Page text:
There's no disputing that the feds are going after a lot of state and local officeholders these days. Since 2002, both the number of public corruption cases and the number of FBI agents devoted to such cases has increased by more than 50 percent. But is it because there's been a sudden spike of mischief in office? Or is it more an epidemic of prosecutorial zeal and ambition? Those are not easy questions to answer. But they're increasingly important to ask.
What's clear is that we are dealing with a national phenomenon. In the past three years, the FBI's long-running undercover operation in Tennessee (code named "Tennessee Waltz") has led to the conviction of a dozen officials, including several state senators and a state representative, the most recent of them in April. In New Jersey, U.S. Attorney Christopher Christie has prosecuted more than 125 state and local officials, without a single acquittal. In North Carolina, U.S. Attorney George Holding successfully prosecuted House Speaker Jim Black in a corruption scandal, followed this spring by the conviction and expulsion of one of Black's top lieutenants -- the first expulsion of a legislator in that state since 1880. And in Alaska, a major bribery scandal involving an oil services company has already led to seven convictions, including that of former state House Speaker Pete Kott.
Corruption cases always have been, and always will be, part of the public-sector landscape. A prosecutor seeking to press such cases can usually find plenty of work -- and prosecutors have shown they can obtain an indictment from a grand jury without presenting anything close to an airtight case. Given the vast discretion prosecutors maintain in picking their targets, they are subject to regular complaints that they are interfering with the political process and the normal operations of government. Democrats still single out Ken Starr, the special prosecutor who published an X-rated account of President Clinton's love life, in their pantheon of villains. For their part, many Republicans have excoriated Patrick Fitzgerald, the U.S. attorney in Chicago and special counsel in the Valerie Plame investigation, for his successful prosecution of former vice presidential chief of staff I. Lewis "Scooter" Libby.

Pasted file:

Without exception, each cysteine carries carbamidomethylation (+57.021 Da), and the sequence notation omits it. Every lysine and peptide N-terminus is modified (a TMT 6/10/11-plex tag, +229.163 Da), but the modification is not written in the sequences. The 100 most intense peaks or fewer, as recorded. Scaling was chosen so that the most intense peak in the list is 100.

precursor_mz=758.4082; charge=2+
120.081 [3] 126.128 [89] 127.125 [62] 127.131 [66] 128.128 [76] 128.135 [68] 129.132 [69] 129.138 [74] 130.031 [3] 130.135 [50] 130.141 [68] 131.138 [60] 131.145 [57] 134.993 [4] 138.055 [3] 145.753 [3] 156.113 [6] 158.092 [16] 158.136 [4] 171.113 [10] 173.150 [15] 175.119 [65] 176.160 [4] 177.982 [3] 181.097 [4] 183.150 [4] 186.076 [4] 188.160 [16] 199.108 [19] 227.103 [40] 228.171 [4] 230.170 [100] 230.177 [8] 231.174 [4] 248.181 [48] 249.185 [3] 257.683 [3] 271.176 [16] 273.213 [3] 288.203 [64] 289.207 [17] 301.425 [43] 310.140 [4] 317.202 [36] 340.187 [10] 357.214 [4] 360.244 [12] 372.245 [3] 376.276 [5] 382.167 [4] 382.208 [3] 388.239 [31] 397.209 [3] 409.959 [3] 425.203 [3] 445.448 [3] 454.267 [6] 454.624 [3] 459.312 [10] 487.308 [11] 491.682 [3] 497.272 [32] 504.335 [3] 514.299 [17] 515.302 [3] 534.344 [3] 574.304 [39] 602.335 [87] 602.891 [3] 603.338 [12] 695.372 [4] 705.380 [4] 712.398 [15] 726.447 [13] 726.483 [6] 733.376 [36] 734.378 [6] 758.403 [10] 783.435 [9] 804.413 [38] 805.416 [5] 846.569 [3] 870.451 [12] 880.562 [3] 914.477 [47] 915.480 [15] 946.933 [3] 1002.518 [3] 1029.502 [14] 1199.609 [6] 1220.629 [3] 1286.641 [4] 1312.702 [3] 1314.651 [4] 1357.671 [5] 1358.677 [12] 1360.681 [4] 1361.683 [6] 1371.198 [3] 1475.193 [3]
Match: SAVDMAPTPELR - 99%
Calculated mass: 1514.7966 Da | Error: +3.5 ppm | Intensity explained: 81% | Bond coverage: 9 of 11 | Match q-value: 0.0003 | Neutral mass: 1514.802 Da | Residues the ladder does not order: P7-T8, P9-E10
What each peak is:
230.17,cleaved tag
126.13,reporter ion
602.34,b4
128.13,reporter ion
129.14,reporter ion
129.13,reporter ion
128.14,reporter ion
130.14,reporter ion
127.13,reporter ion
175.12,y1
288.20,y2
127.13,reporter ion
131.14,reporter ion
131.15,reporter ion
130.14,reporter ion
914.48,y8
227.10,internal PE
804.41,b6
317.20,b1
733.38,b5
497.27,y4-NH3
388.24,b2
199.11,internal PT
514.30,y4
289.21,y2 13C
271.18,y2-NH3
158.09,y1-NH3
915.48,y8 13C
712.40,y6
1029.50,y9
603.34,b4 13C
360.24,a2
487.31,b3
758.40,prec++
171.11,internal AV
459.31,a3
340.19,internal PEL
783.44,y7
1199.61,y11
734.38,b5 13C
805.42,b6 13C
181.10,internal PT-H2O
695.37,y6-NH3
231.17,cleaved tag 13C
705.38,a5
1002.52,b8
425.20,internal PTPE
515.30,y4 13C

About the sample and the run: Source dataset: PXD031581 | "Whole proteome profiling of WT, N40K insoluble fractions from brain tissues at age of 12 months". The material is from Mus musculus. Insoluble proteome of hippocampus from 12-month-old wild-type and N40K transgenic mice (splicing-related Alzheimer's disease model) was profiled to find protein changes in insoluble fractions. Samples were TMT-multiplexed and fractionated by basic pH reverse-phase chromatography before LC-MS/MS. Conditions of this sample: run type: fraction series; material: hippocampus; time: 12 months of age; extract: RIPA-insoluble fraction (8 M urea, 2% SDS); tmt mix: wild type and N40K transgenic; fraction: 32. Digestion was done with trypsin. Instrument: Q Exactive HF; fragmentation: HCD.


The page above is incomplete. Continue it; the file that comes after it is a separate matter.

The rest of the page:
Public corruption cases may not be the most certain way for a prosecutor to advance his career -- they create plenty of enemies even when, or especially when, they're successful -- but they do guarantee bigger headlines than conducting drug seizures or even sending a series of murderers to death row. That sort of motivation was starkly on display in 2004, when e-mails leaked from the office of Thomas DiBiagio, then the U.S. attorney in Maryland. He demanded that his staff bring no fewer than three "front-page" corruption indictments by Election Day. Given the current climate, it's become the first line of a vigorous defense for public officials to suggest they are the latest victims of politically-motivated investigations.